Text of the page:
American Revolution and the Civil War
During the American Revolution and the Civil War, tens of thousands of Southerners petitioned their legislatures for redress of grievances. Southerners petitioned to eliminate poll taxes, expand the suffrage, and protect their rights as citizens. The petitions were written on a wide range of topics including manumission, colonization, religion, laws governing slaves, racial mixing, and black military service by a wide range of individuals. They included Southerners slaveholders, non-slaveholders, blacks, whites, men, and women, slaves and freemen. The legislative petitions reveal the grim and brutal nature of human bondage, the fears of whites who lived in areas of large concentrations of blacks, and the workings of the complicated legal system designed to control blacks. They analyze the social, religious, and economic strivings of free people of color in different settings during different time periods.
The blacks who were not enslaved involved themselves in a wide range of occupations that included blacksmiths, masons, carpenters, shoemakers, barbers, draymen, tailors, seamstresses, laundresses, and cooks, among others; and some became farm owners, planters, and slaveholders. They present how slave owners sought to control their human chattel; how they feared slave gatherings, conspiracies, and possible slave revolts; and how they worried about the consequences of a literate slave population, looked upon blacks as a “species of property,” and castigated free Negroes as idle, thieving, and unmanageable.
They reveal how some slaveholders expressed serious misgivings about the “peculiar institution,” argued that God was no respecter of persons, and asserted that freedom was the natural and inalienable right of man. The petitions not only tell us about the attitudes of whites, both slaveholders and non slaveholders, and how these attitudes changed during various periods in different parts of the South; they also articulate the values of different groups of blacks: talented slaves, quasi-free bondsmen, free blacks, and affluent free persons of color.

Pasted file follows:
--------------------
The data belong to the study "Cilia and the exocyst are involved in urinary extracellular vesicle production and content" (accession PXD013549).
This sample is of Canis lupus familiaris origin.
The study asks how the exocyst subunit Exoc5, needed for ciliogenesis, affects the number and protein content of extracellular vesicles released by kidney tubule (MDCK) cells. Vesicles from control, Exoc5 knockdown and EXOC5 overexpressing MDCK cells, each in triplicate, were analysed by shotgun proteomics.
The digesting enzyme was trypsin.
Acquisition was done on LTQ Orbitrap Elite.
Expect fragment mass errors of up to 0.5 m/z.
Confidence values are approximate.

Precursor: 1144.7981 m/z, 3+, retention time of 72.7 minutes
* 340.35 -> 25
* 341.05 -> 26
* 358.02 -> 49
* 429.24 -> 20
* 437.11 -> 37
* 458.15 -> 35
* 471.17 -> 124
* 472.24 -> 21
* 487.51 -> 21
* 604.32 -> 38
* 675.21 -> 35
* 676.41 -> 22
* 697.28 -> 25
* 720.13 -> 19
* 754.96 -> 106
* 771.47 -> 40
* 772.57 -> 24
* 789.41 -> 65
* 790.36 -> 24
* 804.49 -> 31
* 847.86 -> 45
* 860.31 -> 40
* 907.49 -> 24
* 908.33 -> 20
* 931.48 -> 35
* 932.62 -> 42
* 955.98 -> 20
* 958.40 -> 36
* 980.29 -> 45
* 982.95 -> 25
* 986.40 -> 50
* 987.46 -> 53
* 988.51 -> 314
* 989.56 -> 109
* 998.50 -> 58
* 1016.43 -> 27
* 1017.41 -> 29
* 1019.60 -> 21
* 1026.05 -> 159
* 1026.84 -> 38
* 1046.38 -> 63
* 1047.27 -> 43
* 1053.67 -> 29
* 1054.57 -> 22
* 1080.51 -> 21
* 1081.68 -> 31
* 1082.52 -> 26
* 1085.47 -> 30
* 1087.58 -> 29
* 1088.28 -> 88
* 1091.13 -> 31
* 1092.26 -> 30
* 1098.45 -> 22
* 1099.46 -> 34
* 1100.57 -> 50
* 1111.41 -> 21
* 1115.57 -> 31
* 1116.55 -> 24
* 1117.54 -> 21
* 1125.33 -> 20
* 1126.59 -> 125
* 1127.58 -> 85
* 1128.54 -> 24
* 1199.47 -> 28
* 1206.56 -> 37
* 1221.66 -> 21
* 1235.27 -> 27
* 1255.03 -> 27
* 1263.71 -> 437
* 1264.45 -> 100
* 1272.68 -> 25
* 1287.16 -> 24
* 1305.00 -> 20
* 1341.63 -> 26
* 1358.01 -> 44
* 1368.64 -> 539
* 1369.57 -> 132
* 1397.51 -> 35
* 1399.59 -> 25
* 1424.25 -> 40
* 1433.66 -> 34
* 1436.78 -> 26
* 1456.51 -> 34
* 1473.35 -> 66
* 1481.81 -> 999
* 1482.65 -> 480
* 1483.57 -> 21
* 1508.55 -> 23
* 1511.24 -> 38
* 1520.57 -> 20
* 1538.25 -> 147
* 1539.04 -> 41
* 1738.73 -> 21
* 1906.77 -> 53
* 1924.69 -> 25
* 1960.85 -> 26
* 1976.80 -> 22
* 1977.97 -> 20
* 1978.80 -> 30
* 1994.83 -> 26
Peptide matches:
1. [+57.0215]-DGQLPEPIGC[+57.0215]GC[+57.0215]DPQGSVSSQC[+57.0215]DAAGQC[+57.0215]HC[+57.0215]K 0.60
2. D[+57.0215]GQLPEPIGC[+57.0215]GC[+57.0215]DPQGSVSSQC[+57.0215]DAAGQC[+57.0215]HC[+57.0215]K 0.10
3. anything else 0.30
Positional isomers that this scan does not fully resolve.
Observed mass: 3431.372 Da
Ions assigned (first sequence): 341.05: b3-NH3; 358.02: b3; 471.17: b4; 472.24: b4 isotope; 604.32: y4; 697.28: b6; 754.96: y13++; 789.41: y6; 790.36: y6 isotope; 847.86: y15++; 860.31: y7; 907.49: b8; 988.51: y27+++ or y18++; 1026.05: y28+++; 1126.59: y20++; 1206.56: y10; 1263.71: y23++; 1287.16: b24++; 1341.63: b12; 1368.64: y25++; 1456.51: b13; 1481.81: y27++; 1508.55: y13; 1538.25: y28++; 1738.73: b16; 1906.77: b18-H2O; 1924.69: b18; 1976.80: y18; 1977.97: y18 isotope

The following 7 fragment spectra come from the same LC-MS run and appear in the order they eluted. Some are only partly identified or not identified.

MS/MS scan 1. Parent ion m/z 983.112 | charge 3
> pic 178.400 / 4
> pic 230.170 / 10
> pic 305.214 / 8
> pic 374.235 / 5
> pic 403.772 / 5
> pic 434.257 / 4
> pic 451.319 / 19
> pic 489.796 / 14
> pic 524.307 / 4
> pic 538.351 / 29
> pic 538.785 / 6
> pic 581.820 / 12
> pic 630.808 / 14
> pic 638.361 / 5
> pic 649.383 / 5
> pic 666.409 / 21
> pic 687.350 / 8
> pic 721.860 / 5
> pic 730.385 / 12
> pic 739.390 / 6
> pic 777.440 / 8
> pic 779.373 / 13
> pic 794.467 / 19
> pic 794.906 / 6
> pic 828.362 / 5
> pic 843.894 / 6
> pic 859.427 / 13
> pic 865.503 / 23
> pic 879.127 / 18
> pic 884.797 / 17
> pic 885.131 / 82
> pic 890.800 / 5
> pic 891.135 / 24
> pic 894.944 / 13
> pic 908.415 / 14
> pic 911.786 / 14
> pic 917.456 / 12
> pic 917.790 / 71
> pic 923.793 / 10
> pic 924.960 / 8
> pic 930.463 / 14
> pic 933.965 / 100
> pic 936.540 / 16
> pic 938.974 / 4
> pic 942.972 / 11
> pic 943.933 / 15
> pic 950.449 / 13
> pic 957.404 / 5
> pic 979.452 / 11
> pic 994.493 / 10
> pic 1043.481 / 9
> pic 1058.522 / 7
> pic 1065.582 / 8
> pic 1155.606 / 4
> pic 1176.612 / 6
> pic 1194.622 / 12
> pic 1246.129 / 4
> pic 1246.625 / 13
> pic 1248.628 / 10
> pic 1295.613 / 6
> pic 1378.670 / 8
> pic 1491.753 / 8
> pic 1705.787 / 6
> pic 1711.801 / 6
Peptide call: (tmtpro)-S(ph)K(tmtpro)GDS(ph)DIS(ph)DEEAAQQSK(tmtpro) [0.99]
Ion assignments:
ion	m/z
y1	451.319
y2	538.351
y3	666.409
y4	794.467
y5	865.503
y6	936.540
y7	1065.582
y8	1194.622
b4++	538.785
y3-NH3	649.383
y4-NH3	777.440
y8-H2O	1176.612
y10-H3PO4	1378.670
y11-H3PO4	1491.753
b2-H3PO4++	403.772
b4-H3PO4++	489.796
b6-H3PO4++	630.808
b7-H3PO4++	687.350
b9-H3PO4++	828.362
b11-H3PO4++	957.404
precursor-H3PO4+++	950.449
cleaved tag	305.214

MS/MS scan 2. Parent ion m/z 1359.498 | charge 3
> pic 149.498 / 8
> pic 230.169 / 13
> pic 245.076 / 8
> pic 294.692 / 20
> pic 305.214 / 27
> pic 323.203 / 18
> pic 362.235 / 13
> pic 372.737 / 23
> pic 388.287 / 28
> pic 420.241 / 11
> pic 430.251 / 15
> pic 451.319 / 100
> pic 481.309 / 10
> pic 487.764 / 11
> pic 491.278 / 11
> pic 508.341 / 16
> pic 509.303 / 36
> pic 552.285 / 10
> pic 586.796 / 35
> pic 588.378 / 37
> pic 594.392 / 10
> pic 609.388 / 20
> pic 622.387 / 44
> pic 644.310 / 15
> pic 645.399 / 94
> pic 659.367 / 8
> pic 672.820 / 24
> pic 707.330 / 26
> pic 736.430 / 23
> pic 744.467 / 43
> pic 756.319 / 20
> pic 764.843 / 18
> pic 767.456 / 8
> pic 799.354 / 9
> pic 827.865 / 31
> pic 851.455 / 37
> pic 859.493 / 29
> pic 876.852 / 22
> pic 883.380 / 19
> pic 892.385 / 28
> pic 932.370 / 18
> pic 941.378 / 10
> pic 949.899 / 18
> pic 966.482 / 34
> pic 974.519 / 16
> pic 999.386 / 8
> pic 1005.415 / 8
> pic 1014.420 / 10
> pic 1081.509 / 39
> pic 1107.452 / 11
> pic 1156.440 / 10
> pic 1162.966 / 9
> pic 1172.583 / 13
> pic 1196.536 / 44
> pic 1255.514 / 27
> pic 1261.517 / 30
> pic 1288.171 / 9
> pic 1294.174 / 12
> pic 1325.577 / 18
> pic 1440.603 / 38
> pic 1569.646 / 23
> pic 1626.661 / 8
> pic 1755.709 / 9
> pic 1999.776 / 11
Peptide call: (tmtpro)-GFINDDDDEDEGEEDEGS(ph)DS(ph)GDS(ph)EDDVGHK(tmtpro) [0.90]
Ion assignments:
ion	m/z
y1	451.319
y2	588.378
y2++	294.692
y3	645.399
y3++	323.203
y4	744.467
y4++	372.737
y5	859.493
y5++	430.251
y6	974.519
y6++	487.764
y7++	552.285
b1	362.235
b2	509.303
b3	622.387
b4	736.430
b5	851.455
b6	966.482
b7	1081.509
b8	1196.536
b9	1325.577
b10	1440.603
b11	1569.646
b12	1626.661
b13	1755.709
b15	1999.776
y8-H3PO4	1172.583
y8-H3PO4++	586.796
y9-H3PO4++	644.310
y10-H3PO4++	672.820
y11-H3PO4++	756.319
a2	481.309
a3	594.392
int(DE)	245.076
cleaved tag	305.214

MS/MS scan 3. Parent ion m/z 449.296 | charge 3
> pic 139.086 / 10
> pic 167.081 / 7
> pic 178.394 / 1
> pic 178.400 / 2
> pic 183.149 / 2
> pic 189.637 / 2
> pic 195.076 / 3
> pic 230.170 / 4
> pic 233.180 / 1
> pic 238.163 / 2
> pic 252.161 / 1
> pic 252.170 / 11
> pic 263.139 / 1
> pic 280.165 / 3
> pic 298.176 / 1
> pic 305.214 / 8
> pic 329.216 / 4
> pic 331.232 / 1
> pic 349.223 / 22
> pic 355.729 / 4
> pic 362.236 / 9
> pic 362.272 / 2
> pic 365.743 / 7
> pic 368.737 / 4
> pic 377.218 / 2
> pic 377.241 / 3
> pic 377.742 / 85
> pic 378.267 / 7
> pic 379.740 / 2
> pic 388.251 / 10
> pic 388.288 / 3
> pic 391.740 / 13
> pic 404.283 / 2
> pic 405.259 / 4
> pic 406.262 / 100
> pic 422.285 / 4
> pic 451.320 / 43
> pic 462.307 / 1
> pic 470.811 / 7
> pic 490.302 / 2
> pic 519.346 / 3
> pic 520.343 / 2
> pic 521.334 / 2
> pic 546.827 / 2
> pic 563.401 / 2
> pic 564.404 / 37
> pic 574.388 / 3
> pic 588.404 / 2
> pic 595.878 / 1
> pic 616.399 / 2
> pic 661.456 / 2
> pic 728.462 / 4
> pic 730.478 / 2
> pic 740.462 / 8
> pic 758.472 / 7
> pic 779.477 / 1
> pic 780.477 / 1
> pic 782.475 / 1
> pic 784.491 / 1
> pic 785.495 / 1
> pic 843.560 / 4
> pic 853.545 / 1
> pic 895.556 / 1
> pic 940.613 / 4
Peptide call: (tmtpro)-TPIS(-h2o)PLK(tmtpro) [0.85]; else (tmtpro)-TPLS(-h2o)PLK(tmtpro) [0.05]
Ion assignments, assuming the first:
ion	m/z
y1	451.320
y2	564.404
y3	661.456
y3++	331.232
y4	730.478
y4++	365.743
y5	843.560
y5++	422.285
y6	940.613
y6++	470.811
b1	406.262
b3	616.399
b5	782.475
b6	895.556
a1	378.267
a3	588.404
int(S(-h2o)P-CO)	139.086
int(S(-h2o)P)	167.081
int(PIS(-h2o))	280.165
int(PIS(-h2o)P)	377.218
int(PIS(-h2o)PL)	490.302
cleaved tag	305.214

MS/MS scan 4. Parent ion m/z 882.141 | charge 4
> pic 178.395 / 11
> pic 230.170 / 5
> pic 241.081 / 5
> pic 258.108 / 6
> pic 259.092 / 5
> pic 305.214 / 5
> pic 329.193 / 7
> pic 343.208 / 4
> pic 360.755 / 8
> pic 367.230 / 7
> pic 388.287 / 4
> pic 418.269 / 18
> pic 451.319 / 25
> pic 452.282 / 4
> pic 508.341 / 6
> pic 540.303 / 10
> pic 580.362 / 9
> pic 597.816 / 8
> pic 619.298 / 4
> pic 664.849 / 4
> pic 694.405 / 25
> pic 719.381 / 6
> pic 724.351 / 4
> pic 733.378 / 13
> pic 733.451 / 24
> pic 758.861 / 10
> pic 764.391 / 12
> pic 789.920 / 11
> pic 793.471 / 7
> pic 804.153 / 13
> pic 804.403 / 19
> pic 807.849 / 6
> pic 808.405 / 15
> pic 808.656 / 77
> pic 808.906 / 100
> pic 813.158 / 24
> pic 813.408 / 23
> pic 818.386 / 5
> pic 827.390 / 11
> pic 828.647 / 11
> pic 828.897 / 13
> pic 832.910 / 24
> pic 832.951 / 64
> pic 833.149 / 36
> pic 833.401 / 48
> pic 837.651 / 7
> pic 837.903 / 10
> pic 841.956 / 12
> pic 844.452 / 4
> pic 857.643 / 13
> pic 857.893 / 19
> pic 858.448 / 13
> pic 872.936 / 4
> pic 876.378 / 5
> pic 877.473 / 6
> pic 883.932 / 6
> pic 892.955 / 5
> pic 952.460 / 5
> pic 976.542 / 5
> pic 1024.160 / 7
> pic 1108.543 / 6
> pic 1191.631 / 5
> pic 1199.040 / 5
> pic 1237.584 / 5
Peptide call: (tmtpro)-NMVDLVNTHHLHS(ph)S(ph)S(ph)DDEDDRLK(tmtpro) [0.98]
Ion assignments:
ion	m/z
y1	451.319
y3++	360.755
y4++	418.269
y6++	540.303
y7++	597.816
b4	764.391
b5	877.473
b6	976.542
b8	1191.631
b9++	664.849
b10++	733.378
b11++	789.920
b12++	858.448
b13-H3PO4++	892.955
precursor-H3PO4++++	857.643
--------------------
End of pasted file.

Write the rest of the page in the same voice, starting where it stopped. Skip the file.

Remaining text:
Another area where the petitions offer an in-depth view of southern life concerns the workings of what contemporaries called the internal slave economy.
These bondsmen were at least ostensibly under the control of their masters, but the petitions also reveal how small groups of bonds people moved into the twilight zone between slavery and freedom. Most of these slaves were skilled artisans who undertook “work on their own account at sometimes less than one half the rates that a regular bred white Mechanic could offer to do it.”
In South Carolina, a group of white artisans complained about slave owners who permitted their house servants to let out repair and building contracts during the summer months. These slaves, they said, refused to hire white artisans, employing instead slave and free black carpenters, joiners, and brick- and stonemasons, who in turn maintained work gangs of self-hired slaves.
The burglary case against Jupiter Wise is a clear depiction of how black communities were indicted in criminal activities revealing some form of slavery since they were colonized. During judgment, he was sentenced two 7 years confinement at His Majesty’s Island in West Indies. His attempt to escape prison was in the first case successful but was later recaptured in Nova Scotia making their case more serious.